Who says twenty something's feel entitled. I'm meeting with two of my marketing and communications staff who are 24 years old...and they are terrific. They ask for more to do...they think about solutions, not the problem...and they are happy and want to learn!!!
Nothing is more motivating than eager, hungry professionals with something to prove!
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According to a report conducted by the Harvard Business School, first-time entrepreneurs have only an 18 percent chance of succeeding. Why? Because many entrepreneurs today are naïve to the struggles and triumphs that accompany owning their own business. They underestimate the amount of time, energy, devotion and care it takes to develop a meaningful, successful organization.
Here’s what entrepreneurs need to know before they open up shop.
Pinch pennies: This seems obvious, but frugality is essential for entrepreneurs. The biggest area people spend foolishly on is technology. People buy huge servers for potential, yet technology changes so fast, that they bought too much, too soon and could have grown in to it. Companies can also save money when investing in an executive team. Entrepreneurs forget that they don't need to build the executive team of a $100 million company when they’re just starting out. The people they hire to start and build the company probably won't be the same ones they’ll need when they achieve certain milestones.
Go all in: Entrepreneurs need to be able to commit to working 60, 70, 80 hours a week, to being on call all the time and to taking a substantial pay cut (hopefully only initially). They need to be able to put their business first and themselves second.
Be resilient: Building a business is like having a child. You love your child unconditionally and are proud of all their accomplishments, but you know along the way there will be hardships. You don’t stop loving your child because of their mistakes or faults, instead you help them to grow and support them no matter what. This is how entrepreneurs should run a business. If something goes wrong, they need to do something about it. If their number one client leaves, they need to cold call and door knock to compensate for the lost business.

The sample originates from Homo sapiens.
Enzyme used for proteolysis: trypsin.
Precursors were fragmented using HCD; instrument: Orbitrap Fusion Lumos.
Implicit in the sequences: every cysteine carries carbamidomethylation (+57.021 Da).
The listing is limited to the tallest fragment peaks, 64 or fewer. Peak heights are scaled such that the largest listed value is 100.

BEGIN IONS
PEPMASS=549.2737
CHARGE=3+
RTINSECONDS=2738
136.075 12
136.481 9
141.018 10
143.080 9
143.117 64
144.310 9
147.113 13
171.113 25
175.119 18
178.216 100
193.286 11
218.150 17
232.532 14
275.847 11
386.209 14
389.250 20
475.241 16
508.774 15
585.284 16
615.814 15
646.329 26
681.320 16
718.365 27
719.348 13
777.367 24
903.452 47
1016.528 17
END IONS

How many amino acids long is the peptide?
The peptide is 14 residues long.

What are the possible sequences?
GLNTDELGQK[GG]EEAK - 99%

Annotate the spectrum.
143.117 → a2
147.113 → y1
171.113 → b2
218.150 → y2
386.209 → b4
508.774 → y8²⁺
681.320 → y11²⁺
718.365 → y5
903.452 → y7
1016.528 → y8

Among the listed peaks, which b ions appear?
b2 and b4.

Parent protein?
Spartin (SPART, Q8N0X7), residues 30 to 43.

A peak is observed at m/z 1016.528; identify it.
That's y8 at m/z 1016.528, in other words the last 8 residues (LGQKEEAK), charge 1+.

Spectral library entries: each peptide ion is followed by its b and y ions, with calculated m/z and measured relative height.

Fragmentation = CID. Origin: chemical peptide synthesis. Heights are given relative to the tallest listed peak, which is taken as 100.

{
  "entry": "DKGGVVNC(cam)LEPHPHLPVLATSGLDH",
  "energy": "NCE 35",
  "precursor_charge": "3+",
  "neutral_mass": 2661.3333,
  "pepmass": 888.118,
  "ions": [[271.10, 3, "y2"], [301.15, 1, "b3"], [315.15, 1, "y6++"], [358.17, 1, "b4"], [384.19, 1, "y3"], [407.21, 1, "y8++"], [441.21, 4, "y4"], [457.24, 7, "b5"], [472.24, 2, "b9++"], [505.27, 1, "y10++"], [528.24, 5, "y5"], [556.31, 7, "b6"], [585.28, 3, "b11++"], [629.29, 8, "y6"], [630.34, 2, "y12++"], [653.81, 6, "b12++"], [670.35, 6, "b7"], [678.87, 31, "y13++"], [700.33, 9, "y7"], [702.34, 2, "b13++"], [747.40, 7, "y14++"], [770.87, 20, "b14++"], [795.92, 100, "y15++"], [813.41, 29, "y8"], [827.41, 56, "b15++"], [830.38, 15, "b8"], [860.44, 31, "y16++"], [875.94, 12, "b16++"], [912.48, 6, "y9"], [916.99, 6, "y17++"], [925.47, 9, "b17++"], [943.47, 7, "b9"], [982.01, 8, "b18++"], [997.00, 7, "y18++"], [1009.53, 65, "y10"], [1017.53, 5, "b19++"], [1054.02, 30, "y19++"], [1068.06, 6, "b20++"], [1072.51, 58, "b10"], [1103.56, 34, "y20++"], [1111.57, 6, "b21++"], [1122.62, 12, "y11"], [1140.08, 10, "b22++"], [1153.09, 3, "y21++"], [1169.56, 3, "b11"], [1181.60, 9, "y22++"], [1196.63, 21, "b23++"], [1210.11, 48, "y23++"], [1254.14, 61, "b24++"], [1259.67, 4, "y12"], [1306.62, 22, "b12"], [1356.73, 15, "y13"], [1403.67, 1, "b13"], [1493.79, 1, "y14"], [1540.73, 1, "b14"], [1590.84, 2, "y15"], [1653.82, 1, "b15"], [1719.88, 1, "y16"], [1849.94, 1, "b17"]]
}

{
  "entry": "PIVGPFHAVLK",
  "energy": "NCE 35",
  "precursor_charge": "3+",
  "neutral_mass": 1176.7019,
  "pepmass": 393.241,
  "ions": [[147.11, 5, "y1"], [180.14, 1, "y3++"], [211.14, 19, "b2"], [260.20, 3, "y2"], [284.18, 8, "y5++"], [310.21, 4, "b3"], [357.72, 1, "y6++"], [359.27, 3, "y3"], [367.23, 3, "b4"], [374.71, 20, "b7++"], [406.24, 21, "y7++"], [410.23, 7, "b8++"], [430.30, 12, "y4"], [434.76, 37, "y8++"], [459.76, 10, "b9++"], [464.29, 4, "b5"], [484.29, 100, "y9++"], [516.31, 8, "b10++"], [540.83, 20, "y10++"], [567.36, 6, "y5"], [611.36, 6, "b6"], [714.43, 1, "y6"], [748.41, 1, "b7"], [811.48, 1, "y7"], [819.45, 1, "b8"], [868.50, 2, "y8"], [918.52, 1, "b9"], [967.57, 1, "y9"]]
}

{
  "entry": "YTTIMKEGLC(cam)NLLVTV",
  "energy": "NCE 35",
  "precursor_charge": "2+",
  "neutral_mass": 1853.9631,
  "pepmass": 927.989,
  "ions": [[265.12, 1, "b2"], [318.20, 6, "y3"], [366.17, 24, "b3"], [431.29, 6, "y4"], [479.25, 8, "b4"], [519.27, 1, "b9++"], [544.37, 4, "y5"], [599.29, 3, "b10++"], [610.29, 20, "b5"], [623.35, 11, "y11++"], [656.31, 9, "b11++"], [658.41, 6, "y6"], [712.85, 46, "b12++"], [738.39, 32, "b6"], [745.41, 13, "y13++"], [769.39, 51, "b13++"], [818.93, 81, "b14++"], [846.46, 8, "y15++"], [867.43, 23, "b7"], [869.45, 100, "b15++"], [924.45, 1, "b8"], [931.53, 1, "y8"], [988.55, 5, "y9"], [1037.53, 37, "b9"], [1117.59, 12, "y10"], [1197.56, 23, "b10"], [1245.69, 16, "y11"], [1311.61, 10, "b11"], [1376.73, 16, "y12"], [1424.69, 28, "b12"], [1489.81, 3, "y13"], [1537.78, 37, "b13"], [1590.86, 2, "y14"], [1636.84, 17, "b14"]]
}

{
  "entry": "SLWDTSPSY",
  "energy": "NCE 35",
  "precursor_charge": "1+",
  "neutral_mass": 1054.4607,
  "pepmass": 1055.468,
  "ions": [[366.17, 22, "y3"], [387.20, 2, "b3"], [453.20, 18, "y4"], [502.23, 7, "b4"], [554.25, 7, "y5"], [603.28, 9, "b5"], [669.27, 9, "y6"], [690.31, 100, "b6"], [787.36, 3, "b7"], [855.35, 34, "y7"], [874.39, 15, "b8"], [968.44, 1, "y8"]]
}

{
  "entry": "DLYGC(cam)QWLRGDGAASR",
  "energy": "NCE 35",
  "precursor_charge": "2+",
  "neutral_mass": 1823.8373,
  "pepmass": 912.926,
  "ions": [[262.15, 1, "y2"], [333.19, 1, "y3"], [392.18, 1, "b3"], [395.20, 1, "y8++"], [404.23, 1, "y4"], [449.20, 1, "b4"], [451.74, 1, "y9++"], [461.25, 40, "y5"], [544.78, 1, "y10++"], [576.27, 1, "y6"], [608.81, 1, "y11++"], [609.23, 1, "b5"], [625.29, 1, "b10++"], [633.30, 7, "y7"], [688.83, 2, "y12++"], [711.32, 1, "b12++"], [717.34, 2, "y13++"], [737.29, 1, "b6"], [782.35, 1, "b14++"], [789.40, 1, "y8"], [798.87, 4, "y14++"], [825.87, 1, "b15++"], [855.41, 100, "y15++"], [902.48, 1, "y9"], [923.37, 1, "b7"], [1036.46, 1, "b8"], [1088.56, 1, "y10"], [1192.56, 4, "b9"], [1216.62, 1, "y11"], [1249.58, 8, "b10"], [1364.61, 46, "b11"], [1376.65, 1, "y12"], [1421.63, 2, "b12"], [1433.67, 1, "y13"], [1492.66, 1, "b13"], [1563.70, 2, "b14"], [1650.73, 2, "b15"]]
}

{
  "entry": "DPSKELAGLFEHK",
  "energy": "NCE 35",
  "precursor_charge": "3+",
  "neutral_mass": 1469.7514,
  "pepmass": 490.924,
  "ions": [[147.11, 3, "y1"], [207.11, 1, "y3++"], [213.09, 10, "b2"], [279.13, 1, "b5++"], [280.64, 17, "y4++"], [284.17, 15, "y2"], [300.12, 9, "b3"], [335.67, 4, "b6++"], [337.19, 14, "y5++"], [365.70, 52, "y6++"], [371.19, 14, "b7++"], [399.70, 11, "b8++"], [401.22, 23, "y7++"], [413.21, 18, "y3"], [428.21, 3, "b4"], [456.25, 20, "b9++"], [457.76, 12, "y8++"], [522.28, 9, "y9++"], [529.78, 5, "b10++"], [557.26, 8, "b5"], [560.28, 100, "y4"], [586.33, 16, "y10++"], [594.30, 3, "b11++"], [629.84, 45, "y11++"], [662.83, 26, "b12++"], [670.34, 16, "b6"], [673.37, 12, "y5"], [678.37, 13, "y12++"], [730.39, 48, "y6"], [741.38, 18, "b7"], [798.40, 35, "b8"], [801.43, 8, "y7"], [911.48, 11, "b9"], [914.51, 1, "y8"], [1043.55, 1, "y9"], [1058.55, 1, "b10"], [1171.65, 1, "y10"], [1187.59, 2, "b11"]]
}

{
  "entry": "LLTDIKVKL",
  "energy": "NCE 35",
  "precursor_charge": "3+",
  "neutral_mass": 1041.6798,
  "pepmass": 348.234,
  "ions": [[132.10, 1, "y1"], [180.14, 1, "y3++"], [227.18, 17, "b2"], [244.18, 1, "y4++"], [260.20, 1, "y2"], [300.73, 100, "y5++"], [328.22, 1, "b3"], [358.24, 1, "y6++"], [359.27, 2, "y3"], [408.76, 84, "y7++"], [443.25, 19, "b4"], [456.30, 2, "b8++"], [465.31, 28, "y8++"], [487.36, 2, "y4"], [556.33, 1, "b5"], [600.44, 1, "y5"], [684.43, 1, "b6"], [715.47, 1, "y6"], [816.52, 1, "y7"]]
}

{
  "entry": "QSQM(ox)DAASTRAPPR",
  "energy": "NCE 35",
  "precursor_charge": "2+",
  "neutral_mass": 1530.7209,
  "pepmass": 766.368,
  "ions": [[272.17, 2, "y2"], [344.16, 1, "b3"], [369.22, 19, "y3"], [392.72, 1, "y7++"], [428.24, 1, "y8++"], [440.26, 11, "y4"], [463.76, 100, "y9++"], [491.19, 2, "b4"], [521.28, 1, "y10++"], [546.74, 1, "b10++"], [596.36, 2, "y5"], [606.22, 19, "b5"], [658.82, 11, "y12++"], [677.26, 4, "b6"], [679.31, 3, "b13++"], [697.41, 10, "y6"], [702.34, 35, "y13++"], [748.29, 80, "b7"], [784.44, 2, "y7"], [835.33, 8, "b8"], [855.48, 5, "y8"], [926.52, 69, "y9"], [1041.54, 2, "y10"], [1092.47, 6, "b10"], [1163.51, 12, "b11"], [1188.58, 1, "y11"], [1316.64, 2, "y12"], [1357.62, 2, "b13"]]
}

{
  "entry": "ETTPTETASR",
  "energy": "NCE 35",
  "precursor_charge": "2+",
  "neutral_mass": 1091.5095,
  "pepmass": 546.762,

Build and leverage relationships:When an entrepreneur is just starting out, everyone should know about it, family, friends, former colleagues and acquaintances. Everyone is a potential investor or client. At the same time, entrepreneurs need to develop new relationships. They need to be transparent and honest with prospects, recognize the big events in their lives and show appreciation for their time and consideration.
Despite the recent Bureau of Labor Statistics report of slowing job growth (120,000 jobs added in March) and the nearly unchanged national unemployment rate, positive job seeker sentiment reigns in Chicago.
How do I know?
Because we recently conducted a survey of over 1500 Chicagoans who are either passively* or actively looking for work. Here’s what we found.
69.5% of people surveyed said they believed it would take 0-3 months to secure their next position
The fact that almost 70 percent of Chicagoans believe that they can secure a position in three months or less means one of two things. Either they have unrealistic expectations, or they believe there are jobs to be had. Any guesses?
There are jobs in Chicago and they can be secured by the right candidate in a short time frame…. Now that’s something to be optimistic about.
*Candidates that are passively looking for jobs are currently employed but job searching.
Did you ever consider that your teachers were onto something when they had you change desk locations and seat partners every few months?
They knew that sometimes who you sit next to can be as important as the topic at hand. It’s as true in business as it is in education.
Think about it. If an employee sits next to a “chatty Kathy,” they get less work done because they are distracted.If they share space with a colleague who hates their job, that negativity rubs off.
Having staff rotate desks can bring a new spark to the workplace, boost energy and increase moral.
I’ve seen it happen. Employees who were underperforming improved substantially once they were removed from the distractions of their neighbor. Workers who appeared burnt out were revitalized after relocating next to a staff member with seemingly inexhaustible energy.
I’m not saying this will work every time, but it’s a simple concept that’s easy to implement and carries measurable results.